Incretin drugs in diabetic kidney disease: biological mechanisms and clinical evidence.
Nat Rev Nephrol
As the prevalence of diabetes continues to climb, the number of individuals living with diabetic complications will reach an unprecedented magnitude. The emergence of new glucose-lowering agents - sodium-glucose cotransporter 2 inhibitors and incretin therapies - has markedly changed the treatment landscape of type 2 diabetes mellitus. In addition to effectively lowering glucose, incretin drugs, which include glucagon-like peptide 1 receptor (GLP1R) agonists and dipeptidyl peptidase 4 (DPP4) inhibitors, can also reduce blood pressure, body weight, the risk of developing or worsening chronic kidney disease and/or atherosclerotic cardiovascular events, and the risk of death. Although kidney disease events have thus far been secondary outcomes in clinical trials, an ongoing phase III trial in patients with diabetic kidney disease will test the effect of a GLP1R agonist on a primary kidney disease outcome. Experimental data have identified the modulation of innate immunity and inflammation as plausible biological mechanisms underpinning the kidney-protective effects of incretin-based agents. These drugs block the mechanisms involved in the pathogenesis of kidney damage, including the activation of resident mononuclear phagocytes, tissue infiltration by non-resident inflammatory cells, and the production of pro-inflammatory cytokines and adhesion molecules. GLP1R agonists and DPP4 inhibitors might also attenuate oxidative stress, fibrosis and cellular apoptosis in the kidney.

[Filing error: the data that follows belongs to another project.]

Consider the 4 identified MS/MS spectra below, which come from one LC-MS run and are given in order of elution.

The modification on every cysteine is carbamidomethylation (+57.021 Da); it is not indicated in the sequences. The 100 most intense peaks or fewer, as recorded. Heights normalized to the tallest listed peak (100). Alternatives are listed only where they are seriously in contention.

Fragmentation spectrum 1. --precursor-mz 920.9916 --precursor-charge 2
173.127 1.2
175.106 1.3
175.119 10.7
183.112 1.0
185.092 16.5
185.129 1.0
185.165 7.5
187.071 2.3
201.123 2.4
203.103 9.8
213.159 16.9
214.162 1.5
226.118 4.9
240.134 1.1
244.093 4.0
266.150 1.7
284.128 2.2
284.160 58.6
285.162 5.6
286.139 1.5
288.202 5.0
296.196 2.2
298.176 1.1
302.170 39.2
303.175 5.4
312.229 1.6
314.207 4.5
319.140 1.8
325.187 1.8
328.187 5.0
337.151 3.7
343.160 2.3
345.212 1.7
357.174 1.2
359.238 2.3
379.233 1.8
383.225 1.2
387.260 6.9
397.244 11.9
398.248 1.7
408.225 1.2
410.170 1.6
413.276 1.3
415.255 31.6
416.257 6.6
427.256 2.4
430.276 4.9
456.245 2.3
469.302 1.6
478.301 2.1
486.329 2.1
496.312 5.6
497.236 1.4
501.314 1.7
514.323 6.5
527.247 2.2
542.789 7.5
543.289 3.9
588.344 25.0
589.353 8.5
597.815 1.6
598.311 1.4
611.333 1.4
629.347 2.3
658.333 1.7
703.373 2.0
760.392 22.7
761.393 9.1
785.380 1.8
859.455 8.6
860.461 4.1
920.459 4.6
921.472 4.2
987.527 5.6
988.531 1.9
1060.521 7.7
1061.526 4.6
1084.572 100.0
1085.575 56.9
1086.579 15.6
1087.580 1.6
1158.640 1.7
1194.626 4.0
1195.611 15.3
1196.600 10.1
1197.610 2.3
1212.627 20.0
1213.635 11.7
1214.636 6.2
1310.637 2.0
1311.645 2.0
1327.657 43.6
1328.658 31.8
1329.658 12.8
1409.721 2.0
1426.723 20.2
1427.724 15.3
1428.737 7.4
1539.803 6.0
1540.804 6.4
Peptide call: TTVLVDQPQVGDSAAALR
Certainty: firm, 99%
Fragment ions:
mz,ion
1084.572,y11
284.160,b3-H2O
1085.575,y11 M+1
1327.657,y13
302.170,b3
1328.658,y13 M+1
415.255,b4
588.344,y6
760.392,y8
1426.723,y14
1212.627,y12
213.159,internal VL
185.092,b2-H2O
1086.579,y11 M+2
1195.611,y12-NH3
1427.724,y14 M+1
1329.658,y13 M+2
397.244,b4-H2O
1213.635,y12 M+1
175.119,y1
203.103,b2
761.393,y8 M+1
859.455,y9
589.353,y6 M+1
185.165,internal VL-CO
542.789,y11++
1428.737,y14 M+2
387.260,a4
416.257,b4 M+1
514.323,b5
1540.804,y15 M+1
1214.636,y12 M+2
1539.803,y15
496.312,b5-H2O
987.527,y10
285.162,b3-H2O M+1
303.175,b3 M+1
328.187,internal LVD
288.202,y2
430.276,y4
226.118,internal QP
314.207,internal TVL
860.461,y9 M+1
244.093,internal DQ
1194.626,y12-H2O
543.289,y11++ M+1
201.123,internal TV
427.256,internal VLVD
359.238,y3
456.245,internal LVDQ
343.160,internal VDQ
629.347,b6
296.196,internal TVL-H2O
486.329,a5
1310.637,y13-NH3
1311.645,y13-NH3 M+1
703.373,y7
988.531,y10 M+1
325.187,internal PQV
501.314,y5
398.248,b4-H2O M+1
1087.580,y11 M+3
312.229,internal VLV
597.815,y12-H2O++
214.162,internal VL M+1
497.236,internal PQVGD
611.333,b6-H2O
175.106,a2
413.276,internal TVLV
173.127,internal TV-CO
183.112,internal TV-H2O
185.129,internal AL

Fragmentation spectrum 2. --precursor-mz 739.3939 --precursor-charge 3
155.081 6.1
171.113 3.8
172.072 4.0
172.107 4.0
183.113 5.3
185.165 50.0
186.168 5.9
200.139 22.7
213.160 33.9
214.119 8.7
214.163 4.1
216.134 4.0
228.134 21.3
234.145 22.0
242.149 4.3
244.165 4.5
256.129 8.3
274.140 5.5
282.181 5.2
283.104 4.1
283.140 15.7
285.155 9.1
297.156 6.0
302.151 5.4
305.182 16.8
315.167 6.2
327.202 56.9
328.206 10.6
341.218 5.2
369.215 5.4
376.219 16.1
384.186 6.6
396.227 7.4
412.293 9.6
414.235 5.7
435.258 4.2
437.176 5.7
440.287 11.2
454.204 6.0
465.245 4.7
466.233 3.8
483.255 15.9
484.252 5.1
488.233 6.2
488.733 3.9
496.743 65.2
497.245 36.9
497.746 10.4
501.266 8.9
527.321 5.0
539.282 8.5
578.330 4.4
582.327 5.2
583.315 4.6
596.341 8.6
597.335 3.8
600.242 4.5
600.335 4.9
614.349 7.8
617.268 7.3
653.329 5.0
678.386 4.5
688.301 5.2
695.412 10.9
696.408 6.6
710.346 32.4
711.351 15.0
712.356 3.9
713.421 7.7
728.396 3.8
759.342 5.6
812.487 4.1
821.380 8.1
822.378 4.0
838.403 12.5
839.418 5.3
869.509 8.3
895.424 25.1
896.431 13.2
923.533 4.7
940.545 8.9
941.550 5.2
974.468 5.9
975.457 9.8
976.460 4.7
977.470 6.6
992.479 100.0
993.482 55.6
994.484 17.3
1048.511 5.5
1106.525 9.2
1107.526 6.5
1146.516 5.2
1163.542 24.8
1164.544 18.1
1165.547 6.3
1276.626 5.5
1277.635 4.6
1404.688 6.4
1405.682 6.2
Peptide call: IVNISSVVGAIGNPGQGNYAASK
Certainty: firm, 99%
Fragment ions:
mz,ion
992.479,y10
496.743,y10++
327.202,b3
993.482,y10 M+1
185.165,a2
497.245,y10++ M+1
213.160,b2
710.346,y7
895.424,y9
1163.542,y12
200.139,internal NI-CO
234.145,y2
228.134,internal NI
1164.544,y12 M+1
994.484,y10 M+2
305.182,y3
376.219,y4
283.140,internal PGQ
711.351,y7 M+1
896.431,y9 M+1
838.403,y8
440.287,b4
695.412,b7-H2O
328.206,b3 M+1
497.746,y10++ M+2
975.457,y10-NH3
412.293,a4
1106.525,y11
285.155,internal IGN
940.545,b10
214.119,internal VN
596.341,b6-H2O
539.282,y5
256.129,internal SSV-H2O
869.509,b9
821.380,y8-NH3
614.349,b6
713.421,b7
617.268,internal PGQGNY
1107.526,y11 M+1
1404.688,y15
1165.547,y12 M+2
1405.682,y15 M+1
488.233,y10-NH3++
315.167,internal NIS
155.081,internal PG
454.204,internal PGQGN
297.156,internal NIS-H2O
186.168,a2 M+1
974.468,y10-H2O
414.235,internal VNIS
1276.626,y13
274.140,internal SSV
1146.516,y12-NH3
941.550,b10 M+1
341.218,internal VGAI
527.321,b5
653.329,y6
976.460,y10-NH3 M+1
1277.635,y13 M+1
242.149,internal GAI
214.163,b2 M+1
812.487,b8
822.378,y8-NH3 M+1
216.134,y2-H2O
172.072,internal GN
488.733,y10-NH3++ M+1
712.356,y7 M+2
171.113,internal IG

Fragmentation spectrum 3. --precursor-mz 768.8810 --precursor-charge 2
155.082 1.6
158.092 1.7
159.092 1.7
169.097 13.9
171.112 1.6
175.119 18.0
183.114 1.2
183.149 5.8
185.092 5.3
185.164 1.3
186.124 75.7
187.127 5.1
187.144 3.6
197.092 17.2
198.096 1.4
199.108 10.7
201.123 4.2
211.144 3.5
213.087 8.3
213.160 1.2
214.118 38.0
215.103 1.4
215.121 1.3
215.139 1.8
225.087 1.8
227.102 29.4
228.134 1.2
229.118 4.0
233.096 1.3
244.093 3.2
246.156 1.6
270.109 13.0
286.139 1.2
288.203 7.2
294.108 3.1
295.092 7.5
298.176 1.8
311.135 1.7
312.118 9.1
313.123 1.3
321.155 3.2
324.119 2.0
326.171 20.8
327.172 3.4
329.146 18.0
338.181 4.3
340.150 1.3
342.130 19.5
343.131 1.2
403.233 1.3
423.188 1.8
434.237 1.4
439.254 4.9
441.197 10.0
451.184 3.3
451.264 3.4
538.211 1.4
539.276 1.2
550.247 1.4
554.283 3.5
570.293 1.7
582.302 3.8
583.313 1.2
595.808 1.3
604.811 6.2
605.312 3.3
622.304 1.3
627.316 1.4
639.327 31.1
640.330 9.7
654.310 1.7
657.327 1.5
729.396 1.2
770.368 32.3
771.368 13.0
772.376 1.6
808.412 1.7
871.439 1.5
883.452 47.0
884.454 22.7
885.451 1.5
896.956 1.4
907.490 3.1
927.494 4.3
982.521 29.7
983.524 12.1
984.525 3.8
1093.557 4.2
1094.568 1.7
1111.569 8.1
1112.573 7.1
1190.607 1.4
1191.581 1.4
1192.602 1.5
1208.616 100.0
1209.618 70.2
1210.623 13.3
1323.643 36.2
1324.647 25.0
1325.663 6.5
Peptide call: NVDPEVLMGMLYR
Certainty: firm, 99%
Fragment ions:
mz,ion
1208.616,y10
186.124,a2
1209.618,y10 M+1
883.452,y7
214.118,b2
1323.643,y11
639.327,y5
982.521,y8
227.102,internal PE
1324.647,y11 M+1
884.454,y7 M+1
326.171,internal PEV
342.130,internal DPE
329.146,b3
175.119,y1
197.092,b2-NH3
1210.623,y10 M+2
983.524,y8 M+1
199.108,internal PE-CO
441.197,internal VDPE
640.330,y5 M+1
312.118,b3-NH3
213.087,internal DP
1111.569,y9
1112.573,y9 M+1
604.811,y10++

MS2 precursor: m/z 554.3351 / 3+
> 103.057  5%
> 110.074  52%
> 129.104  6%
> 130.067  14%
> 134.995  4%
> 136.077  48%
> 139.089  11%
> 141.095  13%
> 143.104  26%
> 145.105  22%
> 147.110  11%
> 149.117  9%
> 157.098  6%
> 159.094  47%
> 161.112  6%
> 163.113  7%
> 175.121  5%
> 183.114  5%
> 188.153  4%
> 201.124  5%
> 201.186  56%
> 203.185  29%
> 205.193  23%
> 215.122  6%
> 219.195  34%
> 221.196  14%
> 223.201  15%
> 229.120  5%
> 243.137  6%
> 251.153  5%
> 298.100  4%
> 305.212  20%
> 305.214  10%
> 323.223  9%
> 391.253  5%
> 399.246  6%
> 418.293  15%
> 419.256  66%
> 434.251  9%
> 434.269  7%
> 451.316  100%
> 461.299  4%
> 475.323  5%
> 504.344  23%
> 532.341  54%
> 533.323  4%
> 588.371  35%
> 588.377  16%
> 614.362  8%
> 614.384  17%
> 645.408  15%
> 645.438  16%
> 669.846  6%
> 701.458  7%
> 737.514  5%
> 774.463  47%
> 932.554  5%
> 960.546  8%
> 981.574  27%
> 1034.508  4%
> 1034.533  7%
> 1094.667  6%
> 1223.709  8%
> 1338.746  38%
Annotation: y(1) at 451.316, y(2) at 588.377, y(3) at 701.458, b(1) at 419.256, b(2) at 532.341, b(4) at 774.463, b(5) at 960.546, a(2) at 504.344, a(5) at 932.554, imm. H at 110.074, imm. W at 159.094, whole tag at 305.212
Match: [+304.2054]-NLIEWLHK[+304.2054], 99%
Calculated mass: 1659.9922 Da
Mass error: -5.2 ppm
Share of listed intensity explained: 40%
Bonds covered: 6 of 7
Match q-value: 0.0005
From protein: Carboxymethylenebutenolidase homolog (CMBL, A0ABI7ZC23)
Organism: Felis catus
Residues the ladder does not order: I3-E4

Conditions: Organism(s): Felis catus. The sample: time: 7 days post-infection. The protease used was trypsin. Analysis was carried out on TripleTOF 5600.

Kidney & Diabetes
Alicic, Radica; Cox, Emily J; Neumiller, Joshua J; and Tuttle, Katherine, "Incretin drugs in diabetic kidney disease: biological mechanisms and clinical evidence." (2020). Articles, Abstracts, and Reports. 4054.